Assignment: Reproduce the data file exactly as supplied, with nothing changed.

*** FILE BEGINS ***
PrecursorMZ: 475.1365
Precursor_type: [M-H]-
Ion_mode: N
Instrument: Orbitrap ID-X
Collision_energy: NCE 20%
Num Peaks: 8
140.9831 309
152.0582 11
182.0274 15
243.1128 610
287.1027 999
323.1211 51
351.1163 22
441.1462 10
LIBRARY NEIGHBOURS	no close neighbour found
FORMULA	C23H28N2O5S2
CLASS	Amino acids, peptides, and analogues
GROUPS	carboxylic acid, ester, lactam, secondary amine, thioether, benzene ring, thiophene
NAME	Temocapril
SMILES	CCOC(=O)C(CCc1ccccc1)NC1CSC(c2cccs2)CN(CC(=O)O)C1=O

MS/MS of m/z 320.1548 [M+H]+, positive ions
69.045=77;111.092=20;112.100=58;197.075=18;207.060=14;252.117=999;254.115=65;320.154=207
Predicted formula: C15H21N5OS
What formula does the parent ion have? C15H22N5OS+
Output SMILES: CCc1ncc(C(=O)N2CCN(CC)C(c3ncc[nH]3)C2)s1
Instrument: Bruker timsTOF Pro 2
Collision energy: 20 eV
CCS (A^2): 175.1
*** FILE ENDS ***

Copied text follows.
PrecursorMZ: 475.1365
Precursor_type: [M-H]-
Ion_mode: N
Instrument: Orbitrap ID-X
Collision_energy: NCE 20%
Num Peaks: 8
140.9831 309
152.0582 11
182.0274 15
243.1128 610
287.1027 999
323.1211 51
351.1163 22
441.1462 10
LIBRARY NEIGHBOURS	no close neighbour found
FORMULA	C23H28N2O5S2
CLASS	Amino acids, peptides, and analogues
GROUPS	carboxylic acid, ester, lactam, secondary amine, thioether, benzene ring, thiophene
NAME	Temocapril
SMILES	CCOC(=O)C(CCc1ccccc1)NC1CSC(c2cccs2)CN(CC(=O)O)C1=O

MS/MS of m/z 320.1548 [M+H]+, positive ions
69.045=77;111.092=20;112.100=58;197.075=18;207.060=14;252.117=999;254.115=65;320.154=207
Predicted formula: C15H21N5OS
What formula does the parent ion have? C15H22N5OS+
Output SMILES: CCc1ncc(C(=O)N2CCN(CC)C(c3ncc[nH]3)C2)s1
Instrument: Bruker timsTOF Pro 2
Collision energy: 20 eV
CCS (A^2): 175.1